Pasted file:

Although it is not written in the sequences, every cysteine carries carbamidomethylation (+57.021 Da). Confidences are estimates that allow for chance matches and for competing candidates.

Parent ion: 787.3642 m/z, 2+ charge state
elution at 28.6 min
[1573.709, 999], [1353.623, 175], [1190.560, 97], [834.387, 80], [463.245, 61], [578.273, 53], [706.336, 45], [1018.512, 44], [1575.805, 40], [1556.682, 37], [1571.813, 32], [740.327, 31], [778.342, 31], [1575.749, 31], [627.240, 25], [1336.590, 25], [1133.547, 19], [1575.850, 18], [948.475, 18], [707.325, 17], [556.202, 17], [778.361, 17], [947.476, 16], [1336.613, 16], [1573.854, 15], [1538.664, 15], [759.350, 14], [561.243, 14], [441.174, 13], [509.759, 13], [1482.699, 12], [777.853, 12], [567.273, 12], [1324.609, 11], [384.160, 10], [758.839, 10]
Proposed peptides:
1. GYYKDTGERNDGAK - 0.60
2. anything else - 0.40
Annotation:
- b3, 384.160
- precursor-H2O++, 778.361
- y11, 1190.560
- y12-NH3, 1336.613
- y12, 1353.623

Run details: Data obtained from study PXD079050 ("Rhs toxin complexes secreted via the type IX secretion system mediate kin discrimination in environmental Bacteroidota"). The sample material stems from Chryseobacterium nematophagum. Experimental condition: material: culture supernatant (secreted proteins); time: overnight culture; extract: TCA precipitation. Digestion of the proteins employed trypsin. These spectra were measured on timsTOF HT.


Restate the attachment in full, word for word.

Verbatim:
Although it is not written in the sequences, every cysteine carries carbamidomethylation (+57.021 Da). Confidences are estimates that allow for chance matches and for competing candidates.

Parent ion: 787.3642 m/z, 2+ charge state
elution at 28.6 min
[1573.709, 999], [1353.623, 175], [1190.560, 97], [834.387, 80], [463.245, 61], [578.273, 53], [706.336, 45], [1018.512, 44], [1575.805, 40], [1556.682, 37], [1571.813, 32], [740.327, 31], [778.342, 31], [1575.749, 31], [627.240, 25], [1336.590, 25], [1133.547, 19], [1575.850, 18], [948.475, 18], [707.325, 17], [556.202, 17], [778.361, 17], [947.476, 16], [1336.613, 16], [1573.854, 15], [1538.664, 15], [759.350, 14], [561.243, 14], [441.174, 13], [509.759, 13], [1482.699, 12], [777.853, 12], [567.273, 12], [1324.609, 11], [384.160, 10], [758.839, 10]
Proposed peptides:
1. GYYKDTGERNDGAK - 0.60
2. anything else - 0.40
Annotation:
- b3, 384.160
- precursor-H2O++, 778.361
- y11, 1190.560
- y12-NH3, 1336.613
- y12, 1353.623

Run details: Data obtained from study PXD079050 ("Rhs toxin complexes secreted via the type IX secretion system mediate kin discrimination in environmental Bacteroidota"). The sample material stems from Chryseobacterium nematophagum. Experimental condition: material: culture supernatant (secreted proteins); time: overnight culture; extract: TCA precipitation. Digestion of the proteins employed trypsin. These spectra were measured on timsTOF HT.